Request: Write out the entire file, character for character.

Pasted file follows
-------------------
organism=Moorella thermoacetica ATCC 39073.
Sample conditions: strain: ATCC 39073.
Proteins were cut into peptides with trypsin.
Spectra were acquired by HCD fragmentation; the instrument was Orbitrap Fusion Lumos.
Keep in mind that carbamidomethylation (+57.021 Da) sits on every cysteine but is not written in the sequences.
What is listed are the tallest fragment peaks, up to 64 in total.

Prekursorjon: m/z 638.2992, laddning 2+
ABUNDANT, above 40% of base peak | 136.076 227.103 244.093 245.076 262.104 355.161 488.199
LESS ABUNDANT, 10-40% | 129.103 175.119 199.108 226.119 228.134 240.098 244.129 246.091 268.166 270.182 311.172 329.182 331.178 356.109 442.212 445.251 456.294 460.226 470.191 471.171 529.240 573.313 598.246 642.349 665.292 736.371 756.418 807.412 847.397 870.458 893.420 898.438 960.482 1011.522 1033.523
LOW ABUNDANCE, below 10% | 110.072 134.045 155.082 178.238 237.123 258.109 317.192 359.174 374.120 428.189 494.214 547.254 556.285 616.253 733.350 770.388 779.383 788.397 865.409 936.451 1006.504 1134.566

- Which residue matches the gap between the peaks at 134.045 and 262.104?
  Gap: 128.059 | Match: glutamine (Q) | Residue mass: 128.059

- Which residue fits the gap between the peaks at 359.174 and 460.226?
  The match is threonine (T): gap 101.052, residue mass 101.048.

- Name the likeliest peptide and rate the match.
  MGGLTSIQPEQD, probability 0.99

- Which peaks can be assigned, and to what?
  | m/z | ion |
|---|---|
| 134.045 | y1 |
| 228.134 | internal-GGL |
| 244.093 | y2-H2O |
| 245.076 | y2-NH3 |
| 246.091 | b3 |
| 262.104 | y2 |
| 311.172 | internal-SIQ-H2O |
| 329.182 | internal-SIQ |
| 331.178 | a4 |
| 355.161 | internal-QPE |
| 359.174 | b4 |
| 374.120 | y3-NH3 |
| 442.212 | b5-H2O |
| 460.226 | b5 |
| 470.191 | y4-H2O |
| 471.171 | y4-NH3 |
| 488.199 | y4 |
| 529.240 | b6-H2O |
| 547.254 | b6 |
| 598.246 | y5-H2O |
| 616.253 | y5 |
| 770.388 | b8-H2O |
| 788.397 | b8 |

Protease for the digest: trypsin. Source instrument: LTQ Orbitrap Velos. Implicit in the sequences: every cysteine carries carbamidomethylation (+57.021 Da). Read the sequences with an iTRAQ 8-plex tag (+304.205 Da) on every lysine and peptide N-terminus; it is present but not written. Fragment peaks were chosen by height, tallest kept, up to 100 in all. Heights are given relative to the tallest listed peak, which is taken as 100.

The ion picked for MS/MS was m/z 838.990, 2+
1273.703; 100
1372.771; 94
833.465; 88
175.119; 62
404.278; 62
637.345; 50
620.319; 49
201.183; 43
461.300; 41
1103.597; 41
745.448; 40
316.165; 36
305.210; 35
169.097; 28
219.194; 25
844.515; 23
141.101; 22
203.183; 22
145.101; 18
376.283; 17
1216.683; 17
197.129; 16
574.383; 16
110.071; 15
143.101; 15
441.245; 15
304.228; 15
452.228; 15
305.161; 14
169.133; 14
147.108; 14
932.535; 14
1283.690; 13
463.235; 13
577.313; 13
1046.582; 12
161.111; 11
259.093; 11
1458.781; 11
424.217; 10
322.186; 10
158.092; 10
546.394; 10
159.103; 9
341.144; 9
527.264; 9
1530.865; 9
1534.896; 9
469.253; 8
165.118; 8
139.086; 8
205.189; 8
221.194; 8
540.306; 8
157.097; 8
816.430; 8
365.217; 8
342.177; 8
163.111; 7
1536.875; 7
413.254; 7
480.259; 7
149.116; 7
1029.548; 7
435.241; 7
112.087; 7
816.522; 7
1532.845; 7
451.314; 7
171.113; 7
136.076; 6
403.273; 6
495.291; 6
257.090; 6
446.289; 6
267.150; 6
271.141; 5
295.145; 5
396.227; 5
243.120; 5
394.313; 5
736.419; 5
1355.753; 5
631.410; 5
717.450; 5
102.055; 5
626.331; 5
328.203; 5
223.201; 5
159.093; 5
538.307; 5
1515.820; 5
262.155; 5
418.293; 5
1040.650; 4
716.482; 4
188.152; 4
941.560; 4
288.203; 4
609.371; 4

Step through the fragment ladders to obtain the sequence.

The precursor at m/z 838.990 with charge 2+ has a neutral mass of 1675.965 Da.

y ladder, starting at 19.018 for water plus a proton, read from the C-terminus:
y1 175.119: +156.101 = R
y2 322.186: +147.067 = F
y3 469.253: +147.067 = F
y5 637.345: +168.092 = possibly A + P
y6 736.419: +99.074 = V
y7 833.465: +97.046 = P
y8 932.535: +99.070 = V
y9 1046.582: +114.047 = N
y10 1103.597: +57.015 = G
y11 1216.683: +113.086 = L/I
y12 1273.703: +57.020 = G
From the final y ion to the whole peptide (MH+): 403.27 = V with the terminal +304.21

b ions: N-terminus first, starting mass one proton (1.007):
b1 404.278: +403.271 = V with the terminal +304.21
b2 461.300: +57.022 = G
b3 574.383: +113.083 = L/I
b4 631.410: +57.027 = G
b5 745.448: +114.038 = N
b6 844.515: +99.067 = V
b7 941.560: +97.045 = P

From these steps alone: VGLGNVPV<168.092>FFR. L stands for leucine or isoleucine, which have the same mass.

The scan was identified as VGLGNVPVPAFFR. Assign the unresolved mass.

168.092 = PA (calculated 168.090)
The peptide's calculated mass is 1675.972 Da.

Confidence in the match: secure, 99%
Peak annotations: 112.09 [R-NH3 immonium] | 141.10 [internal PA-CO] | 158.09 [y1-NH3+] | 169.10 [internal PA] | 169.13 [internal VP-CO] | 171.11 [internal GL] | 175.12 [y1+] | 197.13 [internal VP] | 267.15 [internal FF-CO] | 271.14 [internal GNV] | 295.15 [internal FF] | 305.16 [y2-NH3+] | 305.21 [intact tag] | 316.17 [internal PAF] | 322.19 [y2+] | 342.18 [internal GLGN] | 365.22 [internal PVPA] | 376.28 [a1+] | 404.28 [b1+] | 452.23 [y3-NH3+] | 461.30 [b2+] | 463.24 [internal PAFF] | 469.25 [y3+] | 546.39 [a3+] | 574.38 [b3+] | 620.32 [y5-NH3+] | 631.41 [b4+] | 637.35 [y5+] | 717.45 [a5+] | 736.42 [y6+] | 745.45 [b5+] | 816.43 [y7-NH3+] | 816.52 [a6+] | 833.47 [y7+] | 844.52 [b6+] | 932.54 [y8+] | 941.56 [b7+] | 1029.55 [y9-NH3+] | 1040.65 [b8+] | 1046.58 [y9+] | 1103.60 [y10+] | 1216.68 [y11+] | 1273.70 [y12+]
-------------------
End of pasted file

organism=Moorella thermoacetica ATCC 39073.
Sample conditions: strain: ATCC 39073.
Proteins were cut into peptides with trypsin.
Spectra were acquired by HCD fragmentation; the instrument was Orbitrap Fusion Lumos.
Keep in mind that carbamidomethylation (+57.021 Da) sits on every cysteine but is not written in the sequences.
What is listed are the tallest fragment peaks, up to 64 in total.

Prekursorjon: m/z 638.2992, laddning 2+
ABUNDANT, above 40% of base peak | 136.076 227.103 244.093 245.076 262.104 355.161 488.199
LESS ABUNDANT, 10-40% | 129.103 175.119 199.108 226.119 228.134 240.098 244.129 246.091 268.166 270.182 311.172 329.182 331.178 356.109 442.212 445.251 456.294 460.226 470.191 471.171 529.240 573.313 598.246 642.349 665.292 736.371 756.418 807.412 847.397 870.458 893.420 898.438 960.482 1011.522 1033.523
LOW ABUNDANCE, below 10% | 110.072 134.045 155.082 178.238 237.123 258.109 317.192 359.174 374.120 428.189 494.214 547.254 556.285 616.253 733.350 770.388 779.383 788.397 865.409 936.451 1006.504 1134.566

- Which residue matches the gap between the peaks at 134.045 and 262.104?
  Gap: 128.059 | Match: glutamine (Q) | Residue mass: 128.059

- Which residue fits the gap between the peaks at 359.174 and 460.226?
  The match is threonine (T): gap 101.052, residue mass 101.048.

- Name the likeliest peptide and rate the match.
  MGGLTSIQPEQD, probability 0.99

- Which peaks can be assigned, and to what?
  | m/z | ion |
|---|---|
| 134.045 | y1 |
| 228.134 | internal-GGL |
| 244.093 | y2-H2O |
| 245.076 | y2-NH3 |
| 246.091 | b3 |
| 262.104 | y2 |
| 311.172 | internal-SIQ-H2O |
| 329.182 | internal-SIQ |
| 331.178 | a4 |
| 355.161 | internal-QPE |
| 359.174 | b4 |
| 374.120 | y3-NH3 |
| 442.212 | b5-H2O |
| 460.226 | b5 |
| 470.191 | y4-H2O |
| 471.171 | y4-NH3 |
| 488.199 | y4 |
| 529.240 | b6-H2O |
| 547.254 | b6 |
| 598.246 | y5-H2O |
| 616.253 | y5 |
| 770.388 | b8-H2O |
| 788.397 | b8 |

Protease for the digest: trypsin. Source instrument: LTQ Orbitrap Velos. Implicit in the sequences: every cysteine carries carbamidomethylation (+57.021 Da). Read the sequences with an iTRAQ 8-plex tag (+304.205 Da) on every lysine and peptide N-terminus; it is present but not written. Fragment peaks were chosen by height, tallest kept, up to 100 in all. Heights are given relative to the tallest listed peak, which is taken as 100.

The ion picked for MS/MS was m/z 838.990, 2+
1273.703; 100
1372.771; 94
833.465; 88
175.119; 62
404.278; 62
637.345; 50
620.319; 49
201.183; 43
461.300; 41
1103.597; 41
745.448; 40
316.165; 36
305.210; 35
169.097; 28
219.194; 25
844.515; 23
141.101; 22
203.183; 22
145.101; 18
376.283; 17
1216.683; 17
197.129; 16
574.383; 16
110.071; 15
143.101; 15
441.245; 15
304.228; 15
452.228; 15
305.161; 14
169.133; 14
147.108; 14
932.535; 14
1283.690; 13
463.235; 13
577.313; 13
1046.582; 12
161.111; 11
259.093; 11
1458.781; 11
424.217; 10
322.186; 10
158.092; 10
546.394; 10
159.103; 9
341.144; 9
527.264; 9
1530.865; 9
1534.896; 9
469.253; 8
165.118; 8
139.086; 8
205.189; 8
221.194; 8
540.306; 8
157.097; 8
816.430; 8
365.217; 8
342.177; 8
163.111; 7
1536.875; 7
413.254; 7
480.259; 7
149.116; 7
1029.548; 7
435.241; 7
112.087; 7
816.522; 7
1532.845; 7
451.314; 7
171.113; 7
136.076; 6
403.273; 6
495.291; 6
257.090; 6
446.289; 6
267.150; 6
271.141; 5
295.145; 5
396.227; 5
243.120; 5
394.313; 5
736.419; 5
1355.753; 5
631.410; 5
717.450; 5
102.055; 5
626.331; 5
328.203; 5
223.201; 5
159.093; 5
538.307; 5
1515.820; 5
262.155; 5
418.293; 5
1040.650; 4
716.482; 4
188.152; 4
941.560; 4
288.203; 4
609.371; 4

Step through the fragment ladders to obtain the sequence.

The precursor at m/z 838.990 with charge 2+ has a neutral mass of 1675.965 Da.

y ladder, starting at 19.018 for water plus a proton, read from the C-terminus:
y1 175.119: +156.101 = R
y2 322.186: +147.067 = F
y3 469.253: +147.067 = F
y5 637.345: +168.092 = possibly A + P
y6 736.419: +99.074 = V
y7 833.465: +97.046 = P
y8 932.535: +99.070 = V
y9 1046.582: +114.047 = N
y10 1103.597: +57.015 = G
y11 1216.683: +113.086 = L/I
y12 1273.703: +57.020 = G
From the final y ion to the whole peptide (MH+): 403.27 = V with the terminal +304.21

b ions: N-terminus first, starting mass one proton (1.007):
b1 404.278: +403.271 = V with the terminal +304.21
b2 461.300: +57.022 = G
b3 574.383: +113.083 = L/I
b4 631.410: +57.027 = G
b5 745.448: +114.038 = N
b6 844.515: +99.067 = V
b7 941.560: +97.045 = P

From these steps alone: VGLGNVPV<168.092>FFR. L stands for leucine or isoleucine, which have the same mass.

The scan was identified as VGLGNVPVPAFFR. Assign the unresolved mass.

168.092 = PA (calculated 168.090)
The peptide's calculated mass is 1675.972 Da.

Confidence in the match: secure, 99%
Peak annotations: 112.09 [R-NH3 immonium] | 141.10 [internal PA-CO] | 158.09 [y1-NH3+] | 169.10 [internal PA] | 169.13 [internal VP-CO] | 171.11 [internal GL] | 175.12 [y1+] | 197.13 [internal VP] | 267.15 [internal FF-CO] | 271.14 [internal GNV] | 295.15 [internal FF] | 305.16 [y2-NH3+] | 305.21 [intact tag] | 316.17 [internal PAF] | 322.19 [y2+] | 342.18 [internal GLGN] | 365.22 [internal PVPA] | 376.28 [a1+] | 404.28 [b1+] | 452.23 [y3-NH3+] | 461.30 [b2+] | 463.24 [internal PAFF] | 469.25 [y3+] | 546.39 [a3+] | 574.38 [b3+] | 620.32 [y5-NH3+] | 631.41 [b4+] | 637.35 [y5+] | 717.45 [a5+] | 736.42 [y6+] | 745.45 [b5+] | 816.43 [y7-NH3+] | 816.52 [a6+] | 833.47 [y7+] | 844.52 [b6+] | 932.54 [y8+] | 941.56 [b7+] | 1029.55 [y9-NH3+] | 1040.65 [b8+] | 1046.58 [y9+] | 1103.60 [y10+] | 1216.68 [y11+] | 1273.70 [y12+]